Alleging son’s death due to pellets, Kashmir family awaits filing of Counter FIR

Auqib Javeed,

Jan 5, 2020, Srinagar: – ‘Mama mai kai gov buthes’ (Mom what happened to my face?) were the last words of Asrar Ahmad Khan, that his 49-years old mother still remember while he was battling his life at Sher-e-Kashmir Institute of Medical Sciences (SKIMS), the Valley’s premier hospital.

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Shaheena’s son, Asrar (18) was allegedly killed by government forces at Elahibagh locality of Srinagar on August 6, a day after Indian Government led by Narendera Modi scrapped special status of the erstwhile state.

According to her, Asrar was directly targeted by the forces with pellets when he was playing with his friend at a local playground, barely a stones-through away from his home. He was taken to the hospital in critical condition where he succumbed to injuries after 29 days on September 4.

Asrar was the 2nd causality after Article 370 was removed from the Indian Constitution.

Over five months have passed; the family is still struggling to get an FIR registered. The Jammu and Kashmir Police rejected the allegations that Asrar was targeted by security forces and in turn said that the boy was hit by stone.

Although the family hasn’t lost any hopes but due to some financial crises, they are unable to plead their case in the court of law.

“I have some financial issues that is why I didn’t approach the court yet. I am waiting for any Human rights body since last 5 months to help me to fight the case,” says Firdous Ahmad Khan, Asrar’s father

Firdous says the only way to register an FIR against the forces is the court and he intent to approach the court so that they can direct the police to register an FIR so that the culprits are booked.

“The local police station has registered an FIR but to hush-up the case, they have mentioned that my son died because of stone. But we have enough evidence that he died because of teargas shall and pellet injuries in the head.” Firdous says.

Many media organisations while reporting on the medical reports in this case contested the police’s version that Asrar was hit by stone. An X-ray and medical report of SKIMS, a copy of which lies with confirms that the boy was hit by pellets.

Asrar would love taking pictures; he had hundreds of his pictures in his phone that lies with her mother.

“When we took him to hospital, he was repeatedly saying how is my face? He had pellet injuries all over the face and was also hit by a teargas shell,” Shaheena says.

According to her, the local police approached the family with cash and job offer many times but “how can we sell the blood of our own son” says Shaheena as tears roll down her cheeks.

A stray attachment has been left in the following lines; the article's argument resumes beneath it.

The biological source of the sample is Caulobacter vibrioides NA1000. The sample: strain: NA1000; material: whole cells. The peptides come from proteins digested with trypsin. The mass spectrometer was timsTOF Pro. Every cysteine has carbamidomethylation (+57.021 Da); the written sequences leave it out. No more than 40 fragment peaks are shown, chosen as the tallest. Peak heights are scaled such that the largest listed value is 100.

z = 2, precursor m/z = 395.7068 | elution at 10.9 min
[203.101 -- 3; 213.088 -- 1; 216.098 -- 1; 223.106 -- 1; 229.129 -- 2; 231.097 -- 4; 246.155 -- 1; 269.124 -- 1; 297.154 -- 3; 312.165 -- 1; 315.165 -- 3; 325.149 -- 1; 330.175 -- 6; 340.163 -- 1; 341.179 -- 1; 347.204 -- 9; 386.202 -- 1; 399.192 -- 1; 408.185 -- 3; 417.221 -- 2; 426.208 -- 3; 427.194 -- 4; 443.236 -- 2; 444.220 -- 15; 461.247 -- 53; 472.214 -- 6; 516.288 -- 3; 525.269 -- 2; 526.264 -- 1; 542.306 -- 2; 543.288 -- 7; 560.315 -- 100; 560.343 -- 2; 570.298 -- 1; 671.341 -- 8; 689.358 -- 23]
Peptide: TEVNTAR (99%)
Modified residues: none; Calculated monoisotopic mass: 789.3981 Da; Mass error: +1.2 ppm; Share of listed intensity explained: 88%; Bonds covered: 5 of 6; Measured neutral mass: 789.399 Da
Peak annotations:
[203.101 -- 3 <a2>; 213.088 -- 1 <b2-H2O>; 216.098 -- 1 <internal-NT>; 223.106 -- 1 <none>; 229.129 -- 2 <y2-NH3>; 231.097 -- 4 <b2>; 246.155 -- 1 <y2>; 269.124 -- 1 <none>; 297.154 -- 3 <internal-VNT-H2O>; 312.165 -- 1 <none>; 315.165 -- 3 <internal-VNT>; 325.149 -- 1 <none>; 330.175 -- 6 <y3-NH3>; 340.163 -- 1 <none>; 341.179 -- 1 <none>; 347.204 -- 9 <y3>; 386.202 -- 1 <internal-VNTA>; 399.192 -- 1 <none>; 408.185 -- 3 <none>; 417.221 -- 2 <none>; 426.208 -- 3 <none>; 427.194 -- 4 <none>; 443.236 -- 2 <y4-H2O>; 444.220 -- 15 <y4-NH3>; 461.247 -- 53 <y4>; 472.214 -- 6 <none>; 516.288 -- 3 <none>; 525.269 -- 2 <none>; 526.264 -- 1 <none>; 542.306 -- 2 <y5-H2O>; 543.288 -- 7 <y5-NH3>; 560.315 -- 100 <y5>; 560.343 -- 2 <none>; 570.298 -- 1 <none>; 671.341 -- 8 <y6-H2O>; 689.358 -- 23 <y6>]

The family alleges that the police cooked up their own story to save the culprits.

Shaheena had three kids, Asrar was the eldest one. Her husband deals with wood business. Although Firdous still has some belief that a police investigation under the “supervision of court” can get them justice but Shaheena seems to be fed-up with the system and has lost all hope.

“You have thousands of cases pending since decades so how can we get justice? Shaheena questioned. She says when the police are not even ready to register an FIR how can they proceed in the case. approached the concerned police station at Soura, Srinagar to ask why the police was reluctant in registering an FIR but the station officer said that he is a new comer and doesn’t know about any case regarding Asrar Khan.

“I joined few days ago and can’t answer any case that happened when I was not in charge” the officer said.

Asrar was a brilliant student; he scored 422 out of 500 in the 10th standard. His mother says he would love to read and write and was a passionate cricketer.

“He was studying at Kashmir Harvard School, despite our financial constrains, we enrolled him in the best school but never know that he too will become victim of this bloody conflict,” Shaheena says.


The family lives in a single room, where they cook, sleep and their children study. Firdous Ahmad leaves home early in the morning for work and whatever he earns he feed his family at evening.

“It’s very difficult to live in Kashmir; you have to struggle for everything. And anything can happen to you at any time,” Firdous says.

The couple never imagined that their son will be killed like this. Shaheena is in state of shock. The only thing she wants to see the murderers of her son to be behind bars and the only hopes left are that any human rights body might come any day and help them to fight their case.

It may be noted with abrogation of Article 370, the State Human Rights Commission (SHRC) was dissolved and the two private human rights bodies remaining have thousands of cases with most of them still pending in court.

Spokesperson of Jammu and Kashmir Coalition of Civil society(JKCC), the valley’s top human right body while speaking to said that most of the times the family approach them if they need any help regarding the case but they can also approach if they find any case that needs to be helped.